Morris Canal: A Cruise across New Jersey


One of the most relaxing and decadent vacations to experience today is a cruise. You have choices like being a passenger on one of the floating apartment houses or a more intimate stay on a freighter type of ship with accommodations for a dozen or so. Each will have fine food, beverages, and entertainment, not as glitzy on the freighter, however. For a step up in glamour, there’s cruising the lakes, rivers, and canals of Europe with stops to castles and museums. But what is this about cruising across New Jersey? On what? In what? How is that possible? Well, maybe you’ve heard of the Morris Canal.

The Morris Canal cut across New Jersey from Philipsburg, Pennsylvania, ending at the Passaic River in Newark by 1834. By 1836, it went across Hudson County ending at the Hudson River. Originally constructed to transport coal from Pennsylvania, added to the list of cargo was iron ore, timber, and agricultural products.

Operating everyday except Sunday– and in the winter when the Canal froze– the barges were towed by mules walking an adjacent path. There were workers on the barges to tie and loosen lines, secure the cargo, and perform deck hand duties. It was 102 miles and approximately a five day trip across New Jersey. Some of these deck hands had their families with them and they remained on the barge while the Canal traffic halted for the Winter because of the ice.

Ice Skating on the Morris Canal near the Berkeley Avenue Bridge. Photo courtesy of saved from

After the Canal opened, a secondary business opportunity soon arose. In addition to cargo, people were transported to destinations along the Canal. And since it was a multi-day trip, accommodations were necessary on board. Such amenities were made available on a new type barge called a “line boat”.

For five cents per mile, a passenger was entitled to a rack on which to sleep and a meal. There were separate sections for men and women; women slept in the kitchen area and men in their dormitory in the dining area. In pleasant and warm weather, cots were set out on the deck. A change of clothes was possible if a person brought them, but few thought it necessary or even had them.

Arising in the morning, the men would lower a pail over the side for water for a refreshing sponge bath and perhaps a shave. Articles like combs and hair brushes were available in the cabin. Men would discuss politics or play, cards or checkers, or other popular games during the slow ride. Ladies would knit or just engage in conversation with other passengers.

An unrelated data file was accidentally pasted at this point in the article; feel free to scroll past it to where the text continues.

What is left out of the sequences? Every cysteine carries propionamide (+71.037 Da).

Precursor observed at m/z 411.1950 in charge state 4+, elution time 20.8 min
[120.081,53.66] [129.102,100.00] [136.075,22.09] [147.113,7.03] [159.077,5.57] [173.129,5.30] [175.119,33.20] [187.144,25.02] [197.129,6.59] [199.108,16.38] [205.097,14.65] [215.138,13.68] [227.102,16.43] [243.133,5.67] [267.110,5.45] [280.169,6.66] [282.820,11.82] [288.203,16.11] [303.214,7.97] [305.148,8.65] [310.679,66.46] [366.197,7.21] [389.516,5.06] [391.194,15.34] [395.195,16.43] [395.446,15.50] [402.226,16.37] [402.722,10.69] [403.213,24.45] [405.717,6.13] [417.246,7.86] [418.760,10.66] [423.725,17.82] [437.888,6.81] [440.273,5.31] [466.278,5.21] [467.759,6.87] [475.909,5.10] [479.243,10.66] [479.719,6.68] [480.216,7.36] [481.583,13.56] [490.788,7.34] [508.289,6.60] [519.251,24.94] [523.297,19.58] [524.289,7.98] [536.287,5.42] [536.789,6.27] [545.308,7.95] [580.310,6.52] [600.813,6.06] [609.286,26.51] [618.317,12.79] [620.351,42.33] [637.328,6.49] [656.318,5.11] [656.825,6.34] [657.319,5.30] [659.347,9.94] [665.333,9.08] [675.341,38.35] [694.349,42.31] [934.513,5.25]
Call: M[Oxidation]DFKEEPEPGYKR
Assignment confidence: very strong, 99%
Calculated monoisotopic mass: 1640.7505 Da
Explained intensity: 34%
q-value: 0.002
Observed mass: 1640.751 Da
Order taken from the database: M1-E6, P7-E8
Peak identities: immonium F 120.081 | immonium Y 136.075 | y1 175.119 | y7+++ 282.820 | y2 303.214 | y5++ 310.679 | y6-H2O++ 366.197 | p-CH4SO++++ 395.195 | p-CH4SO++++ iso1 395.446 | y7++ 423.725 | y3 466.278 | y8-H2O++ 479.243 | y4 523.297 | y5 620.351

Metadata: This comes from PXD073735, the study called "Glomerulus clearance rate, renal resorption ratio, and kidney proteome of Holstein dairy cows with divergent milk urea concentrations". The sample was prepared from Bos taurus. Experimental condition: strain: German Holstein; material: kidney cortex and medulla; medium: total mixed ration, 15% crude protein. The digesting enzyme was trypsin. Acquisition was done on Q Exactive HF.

Later, a more civilized passenger Canal boat towed along by horses was used between Newark and Patterson. And a steam powered craft appeared on the Canal for a short time after the Civil War.

Morris Canal
Map of Morris canal across six NJ counties: Warren, Sussex, Morris, Passaic, Essex and Hudson. Photo courtesy of


Before you get concerned thinking about a trip on one of these barges using Canal water, consider this. The Hackensack and Passaic rivers at that time, in the 1820’s, were used as a water supply for many communities, including Jersey City. The water for the public was pumped to reservoirs where impurities were removed by settling and filters. In the late 1890’s, cities like Jersey City were building reservoirs that captured water in the watershed before sending it in pipes to other nearby reservoirs or in the City. That way, the water didn’t make its way to polluting the river. Clean water was being recognized as paramount for public health.

In Western New Jersey sections of the Canal still contain water and are now public parks. In Jersey City, there are portions of the filled-in Canal slated to become bicycle and pedestrian pathways. Part of the new Berry Lane Park is built right over the Canal. That portion will be clearly marked with interpretive signage matching that of the other sections of the Canal in the West now open to pedestrians and cyclists.

Driving North on Route 440 from Danforth Ave. to Communipaw Ave., you might notice the large space between the road and the building line on the right. That space was the Canal, since filled in. When the Bayfront Honeywell development on the West side of Route 440 is completed and Route 440 becomes a Boulevard, that old Canal space will become part of the Morris Canal Greenway, a recreational path for pedestrians and bicyclists. The Greenway will continue on or near the old Canal bed through Jersey City until it reaches the Hudson River. It won’t be the same as that leisurely trip on the Morris Canal for five cents per mile including meals, but there will be places to stop for refreshments where you can rest and think about the past on the old Morris Canal.

John Hallanan
Author: John Hallanan